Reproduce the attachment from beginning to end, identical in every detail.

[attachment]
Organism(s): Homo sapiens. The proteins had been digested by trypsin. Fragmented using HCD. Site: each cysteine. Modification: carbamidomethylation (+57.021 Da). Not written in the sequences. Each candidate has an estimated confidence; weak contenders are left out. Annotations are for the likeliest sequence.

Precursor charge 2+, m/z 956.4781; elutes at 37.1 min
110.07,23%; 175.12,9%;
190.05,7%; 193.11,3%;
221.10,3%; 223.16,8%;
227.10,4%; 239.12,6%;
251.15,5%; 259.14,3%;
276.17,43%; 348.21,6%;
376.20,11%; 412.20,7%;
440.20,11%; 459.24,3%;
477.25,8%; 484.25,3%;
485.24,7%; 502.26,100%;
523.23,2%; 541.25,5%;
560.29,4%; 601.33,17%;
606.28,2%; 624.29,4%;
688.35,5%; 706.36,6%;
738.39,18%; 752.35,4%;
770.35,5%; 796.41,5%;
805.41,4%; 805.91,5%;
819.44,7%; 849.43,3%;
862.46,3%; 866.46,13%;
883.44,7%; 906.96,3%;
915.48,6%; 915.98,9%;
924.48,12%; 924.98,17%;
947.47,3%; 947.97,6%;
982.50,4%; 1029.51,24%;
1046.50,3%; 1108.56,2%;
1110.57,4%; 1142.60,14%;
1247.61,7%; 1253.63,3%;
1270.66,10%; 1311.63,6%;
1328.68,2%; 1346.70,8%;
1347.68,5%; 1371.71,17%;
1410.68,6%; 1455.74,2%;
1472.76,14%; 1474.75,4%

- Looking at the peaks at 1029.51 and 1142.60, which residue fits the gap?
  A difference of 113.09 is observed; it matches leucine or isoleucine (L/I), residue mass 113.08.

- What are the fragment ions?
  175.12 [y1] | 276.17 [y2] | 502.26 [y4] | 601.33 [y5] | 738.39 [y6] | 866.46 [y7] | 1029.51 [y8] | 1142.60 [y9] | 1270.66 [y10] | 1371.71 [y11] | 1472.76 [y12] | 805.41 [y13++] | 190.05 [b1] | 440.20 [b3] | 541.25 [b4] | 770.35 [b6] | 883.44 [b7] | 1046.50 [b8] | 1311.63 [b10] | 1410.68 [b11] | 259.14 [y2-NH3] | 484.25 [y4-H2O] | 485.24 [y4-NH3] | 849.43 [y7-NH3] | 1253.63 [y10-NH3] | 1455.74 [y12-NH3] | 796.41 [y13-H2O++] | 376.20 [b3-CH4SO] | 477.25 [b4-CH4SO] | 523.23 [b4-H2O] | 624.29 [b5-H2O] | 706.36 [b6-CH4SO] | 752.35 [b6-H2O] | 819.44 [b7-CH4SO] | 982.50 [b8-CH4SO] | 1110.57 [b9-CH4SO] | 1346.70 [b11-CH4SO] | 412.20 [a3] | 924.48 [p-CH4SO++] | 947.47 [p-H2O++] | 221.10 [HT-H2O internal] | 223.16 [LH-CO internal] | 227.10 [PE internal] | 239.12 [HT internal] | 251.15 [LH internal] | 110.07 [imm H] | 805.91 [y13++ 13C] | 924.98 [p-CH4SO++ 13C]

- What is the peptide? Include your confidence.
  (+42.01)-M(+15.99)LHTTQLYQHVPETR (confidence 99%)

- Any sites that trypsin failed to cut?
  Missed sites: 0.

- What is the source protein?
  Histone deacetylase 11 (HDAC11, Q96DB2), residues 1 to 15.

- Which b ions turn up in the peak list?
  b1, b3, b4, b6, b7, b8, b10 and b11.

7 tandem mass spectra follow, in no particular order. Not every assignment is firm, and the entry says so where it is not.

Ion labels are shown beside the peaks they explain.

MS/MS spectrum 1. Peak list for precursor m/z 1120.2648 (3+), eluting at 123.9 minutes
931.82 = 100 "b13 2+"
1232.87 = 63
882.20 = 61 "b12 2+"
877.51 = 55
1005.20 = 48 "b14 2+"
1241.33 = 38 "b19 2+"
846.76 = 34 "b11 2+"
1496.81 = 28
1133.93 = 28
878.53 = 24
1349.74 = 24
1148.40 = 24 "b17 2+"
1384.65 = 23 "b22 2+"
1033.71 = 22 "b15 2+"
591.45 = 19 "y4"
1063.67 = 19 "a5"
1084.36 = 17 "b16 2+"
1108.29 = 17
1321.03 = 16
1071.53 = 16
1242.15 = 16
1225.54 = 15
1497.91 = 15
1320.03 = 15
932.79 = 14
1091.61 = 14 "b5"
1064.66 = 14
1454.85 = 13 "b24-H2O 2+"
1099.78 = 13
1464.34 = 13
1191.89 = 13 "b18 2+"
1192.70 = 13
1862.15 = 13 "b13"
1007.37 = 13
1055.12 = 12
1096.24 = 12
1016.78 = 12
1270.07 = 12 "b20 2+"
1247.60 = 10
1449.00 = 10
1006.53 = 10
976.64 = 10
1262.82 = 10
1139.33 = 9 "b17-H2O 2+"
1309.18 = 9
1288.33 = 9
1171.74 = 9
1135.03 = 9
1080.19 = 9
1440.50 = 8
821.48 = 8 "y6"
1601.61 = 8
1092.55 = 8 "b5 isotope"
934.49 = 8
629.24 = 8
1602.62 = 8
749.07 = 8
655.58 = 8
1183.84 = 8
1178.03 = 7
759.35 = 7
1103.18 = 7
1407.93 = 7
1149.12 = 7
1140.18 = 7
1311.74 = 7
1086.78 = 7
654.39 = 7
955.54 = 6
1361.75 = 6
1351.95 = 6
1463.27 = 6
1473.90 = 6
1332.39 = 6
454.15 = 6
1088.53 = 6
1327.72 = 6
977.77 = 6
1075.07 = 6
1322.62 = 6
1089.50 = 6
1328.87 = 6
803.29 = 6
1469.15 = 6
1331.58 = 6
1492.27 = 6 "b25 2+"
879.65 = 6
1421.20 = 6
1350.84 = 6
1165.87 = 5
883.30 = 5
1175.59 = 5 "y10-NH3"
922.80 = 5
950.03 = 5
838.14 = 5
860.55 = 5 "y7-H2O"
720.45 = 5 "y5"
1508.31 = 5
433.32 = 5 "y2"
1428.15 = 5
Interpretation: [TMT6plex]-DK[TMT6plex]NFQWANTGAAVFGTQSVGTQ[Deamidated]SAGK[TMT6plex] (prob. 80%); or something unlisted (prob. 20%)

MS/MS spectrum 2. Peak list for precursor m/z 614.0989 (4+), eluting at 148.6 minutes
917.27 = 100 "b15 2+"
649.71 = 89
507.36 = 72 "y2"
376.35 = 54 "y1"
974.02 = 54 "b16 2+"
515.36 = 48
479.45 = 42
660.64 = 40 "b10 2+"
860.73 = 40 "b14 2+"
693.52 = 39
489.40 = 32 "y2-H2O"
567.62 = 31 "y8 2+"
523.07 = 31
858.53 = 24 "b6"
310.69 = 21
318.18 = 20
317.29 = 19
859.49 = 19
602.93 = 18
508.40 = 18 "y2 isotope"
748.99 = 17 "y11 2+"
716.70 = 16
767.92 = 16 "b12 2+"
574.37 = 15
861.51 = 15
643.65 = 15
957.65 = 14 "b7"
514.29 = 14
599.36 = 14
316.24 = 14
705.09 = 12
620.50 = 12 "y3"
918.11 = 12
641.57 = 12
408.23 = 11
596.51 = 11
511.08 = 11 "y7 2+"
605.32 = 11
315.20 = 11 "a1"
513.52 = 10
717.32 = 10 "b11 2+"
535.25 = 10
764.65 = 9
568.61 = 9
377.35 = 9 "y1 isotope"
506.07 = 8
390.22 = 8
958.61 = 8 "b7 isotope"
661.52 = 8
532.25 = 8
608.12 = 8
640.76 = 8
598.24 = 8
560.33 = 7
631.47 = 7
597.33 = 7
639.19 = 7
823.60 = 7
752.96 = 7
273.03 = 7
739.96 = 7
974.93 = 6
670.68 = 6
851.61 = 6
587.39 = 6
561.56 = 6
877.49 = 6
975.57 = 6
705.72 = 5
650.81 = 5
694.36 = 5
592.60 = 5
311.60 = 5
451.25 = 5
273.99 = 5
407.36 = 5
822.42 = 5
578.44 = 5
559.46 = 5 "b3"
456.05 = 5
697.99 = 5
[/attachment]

Organism(s): Homo sapiens. The proteins had been digested by trypsin. Fragmented using HCD. Site: each cysteine. Modification: carbamidomethylation (+57.021 Da). Not written in the sequences. Each candidate has an estimated confidence; weak contenders are left out. Annotations are for the likeliest sequence.

Precursor charge 2+, m/z 956.4781; elutes at 37.1 min
110.07,23%; 175.12,9%;
190.05,7%; 193.11,3%;
221.10,3%; 223.16,8%;
227.10,4%; 239.12,6%;
251.15,5%; 259.14,3%;
276.17,43%; 348.21,6%;
376.20,11%; 412.20,7%;
440.20,11%; 459.24,3%;
477.25,8%; 484.25,3%;
485.24,7%; 502.26,100%;
523.23,2%; 541.25,5%;
560.29,4%; 601.33,17%;
606.28,2%; 624.29,4%;
688.35,5%; 706.36,6%;
738.39,18%; 752.35,4%;
770.35,5%; 796.41,5%;
805.41,4%; 805.91,5%;
819.44,7%; 849.43,3%;
862.46,3%; 866.46,13%;
883.44,7%; 906.96,3%;
915.48,6%; 915.98,9%;
924.48,12%; 924.98,17%;
947.47,3%; 947.97,6%;
982.50,4%; 1029.51,24%;
1046.50,3%; 1108.56,2%;
1110.57,4%; 1142.60,14%;
1247.61,7%; 1253.63,3%;
1270.66,10%; 1311.63,6%;
1328.68,2%; 1346.70,8%;
1347.68,5%; 1371.71,17%;
1410.68,6%; 1455.74,2%;
1472.76,14%; 1474.75,4%

- Looking at the peaks at 1029.51 and 1142.60, which residue fits the gap?
  A difference of 113.09 is observed; it matches leucine or isoleucine (L/I), residue mass 113.08.

- What are the fragment ions?
  175.12 [y1] | 276.17 [y2] | 502.26 [y4] | 601.33 [y5] | 738.39 [y6] | 866.46 [y7] | 1029.51 [y8] | 1142.60 [y9] | 1270.66 [y10] | 1371.71 [y11] | 1472.76 [y12] | 805.41 [y13++] | 190.05 [b1] | 440.20 [b3] | 541.25 [b4] | 770.35 [b6] | 883.44 [b7] | 1046.50 [b8] | 1311.63 [b10] | 1410.68 [b11] | 259.14 [y2-NH3] | 484.25 [y4-H2O] | 485.24 [y4-NH3] | 849.43 [y7-NH3] | 1253.63 [y10-NH3] | 1455.74 [y12-NH3] | 796.41 [y13-H2O++] | 376.20 [b3-CH4SO] | 477.25 [b4-CH4SO] | 523.23 [b4-H2O] | 624.29 [b5-H2O] | 706.36 [b6-CH4SO] | 752.35 [b6-H2O] | 819.44 [b7-CH4SO] | 982.50 [b8-CH4SO] | 1110.57 [b9-CH4SO] | 1346.70 [b11-CH4SO] | 412.20 [a3] | 924.48 [p-CH4SO++] | 947.47 [p-H2O++] | 221.10 [HT-H2O internal] | 223.16 [LH-CO internal] | 227.10 [PE internal] | 239.12 [HT internal] | 251.15 [LH internal] | 110.07 [imm H] | 805.91 [y13++ 13C] | 924.98 [p-CH4SO++ 13C]

- What is the peptide? Include your confidence.
  (+42.01)-M(+15.99)LHTTQLYQHVPETR (confidence 99%)

- Any sites that trypsin failed to cut?
  Missed sites: 0.

- What is the source protein?
  Histone deacetylase 11 (HDAC11, Q96DB2), residues 1 to 15.

- Which b ions turn up in the peak list?
  b1, b3, b4, b6, b7, b8, b10 and b11.

7 tandem mass spectra follow, in no particular order. Not every assignment is firm, and the entry says so where it is not.

Ion labels are shown beside the peaks they explain.

MS/MS spectrum 1. Peak list for precursor m/z 1120.2648 (3+), eluting at 123.9 minutes
931.82 = 100 "b13 2+"
1232.87 = 63
882.20 = 61 "b12 2+"
877.51 = 55
1005.20 = 48 "b14 2+"
1241.33 = 38 "b19 2+"
846.76 = 34 "b11 2+"
1496.81 = 28
1133.93 = 28
878.53 = 24
1349.74 = 24
1148.40 = 24 "b17 2+"
1384.65 = 23 "b22 2+"
1033.71 = 22 "b15 2+"
591.45 = 19 "y4"
1063.67 = 19 "a5"
1084.36 = 17 "b16 2+"
1108.29 = 17
1321.03 = 16
1071.53 = 16
1242.15 = 16
1225.54 = 15
1497.91 = 15
1320.03 = 15
932.79 = 14
1091.61 = 14 "b5"
1064.66 = 14
1454.85 = 13 "b24-H2O 2+"
1099.78 = 13
1464.34 = 13
1191.89 = 13 "b18 2+"
1192.70 = 13
1862.15 = 13 "b13"
1007.37 = 13
1055.12 = 12
1096.24 = 12
1016.78 = 12
1270.07 = 12 "b20 2+"
1247.60 = 10
1449.00 = 10
1006.53 = 10
976.64 = 10
1262.82 = 10
1139.33 = 9 "b17-H2O 2+"
1309.18 = 9
1288.33 = 9
1171.74 = 9
1135.03 = 9
1080.19 = 9
1440.50 = 8
821.48 = 8 "y6"
1601.61 = 8
1092.55 = 8 "b5 isotope"
934.49 = 8
629.24 = 8
1602.62 = 8
749.07 = 8
655.58 = 8
1183.84 = 8
1178.03 = 7
759.35 = 7
1103.18 = 7
1407.93 = 7
1149.12 = 7
1140.18 = 7
1311.74 = 7
1086.78 = 7
654.39 = 7
955.54 = 6
1361.75 = 6
1351.95 = 6
1463.27 = 6
1473.90 = 6
1332.39 = 6
454.15 = 6
1088.53 = 6
1327.72 = 6
977.77 = 6
1075.07 = 6
1322.62 = 6
1089.50 = 6
1328.87 = 6
803.29 = 6
1469.15 = 6
1331.58 = 6
1492.27 = 6 "b25 2+"
879.65 = 6
1421.20 = 6
1350.84 = 6
1165.87 = 5
883.30 = 5
1175.59 = 5 "y10-NH3"
922.80 = 5
950.03 = 5
838.14 = 5
860.55 = 5 "y7-H2O"
720.45 = 5 "y5"
1508.31 = 5
433.32 = 5 "y2"
1428.15 = 5
Interpretation: [TMT6plex]-DK[TMT6plex]NFQWANTGAAVFGTQSVGTQ[Deamidated]SAGK[TMT6plex] (prob. 80%); or something unlisted (prob. 20%)

MS/MS spectrum 2. Peak list for precursor m/z 614.0989 (4+), eluting at 148.6 minutes
917.27 = 100 "b15 2+"
649.71 = 89
507.36 = 72 "y2"
376.35 = 54 "y1"
974.02 = 54 "b16 2+"
515.36 = 48
479.45 = 42
660.64 = 40 "b10 2+"
860.73 = 40 "b14 2+"
693.52 = 39
489.40 = 32 "y2-H2O"
567.62 = 31 "y8 2+"
523.07 = 31
858.53 = 24 "b6"
310.69 = 21
318.18 = 20
317.29 = 19
859.49 = 19
602.93 = 18
508.40 = 18 "y2 isotope"
748.99 = 17 "y11 2+"
716.70 = 16
767.92 = 16 "b12 2+"
574.37 = 15
861.51 = 15
643.65 = 15
957.65 = 14 "b7"
514.29 = 14
599.36 = 14
316.24 = 14
705.09 = 12
620.50 = 12 "y3"
918.11 = 12
641.57 = 12
408.23 = 11
596.51 = 11
511.08 = 11 "y7 2+"
605.32 = 11
315.20 = 11 "a1"
513.52 = 10
717.32 = 10 "b11 2+"
535.25 = 10
764.65 = 9
568.61 = 9
377.35 = 9 "y1 isotope"
506.07 = 8
390.22 = 8
958.61 = 8 "b7 isotope"
661.52 = 8
532.25 = 8
608.12 = 8
640.76 = 8
598.24 = 8
560.33 = 7
631.47 = 7
597.33 = 7
639.19 = 7
823.60 = 7
752.96 = 7
273.03 = 7
739.96 = 7
974.93 = 6
670.68 = 6
851.61 = 6
587.39 = 6
561.56 = 6
877.49 = 6
975.57 = 6
705.72 = 5
650.81 = 5
694.36 = 5
592.60 = 5
311.60 = 5
451.25 = 5
273.99 = 5
407.36 = 5
822.42 = 5
578.44 = 5
559.46 = 5 "b3"
456.05 = 5
697.99 = 5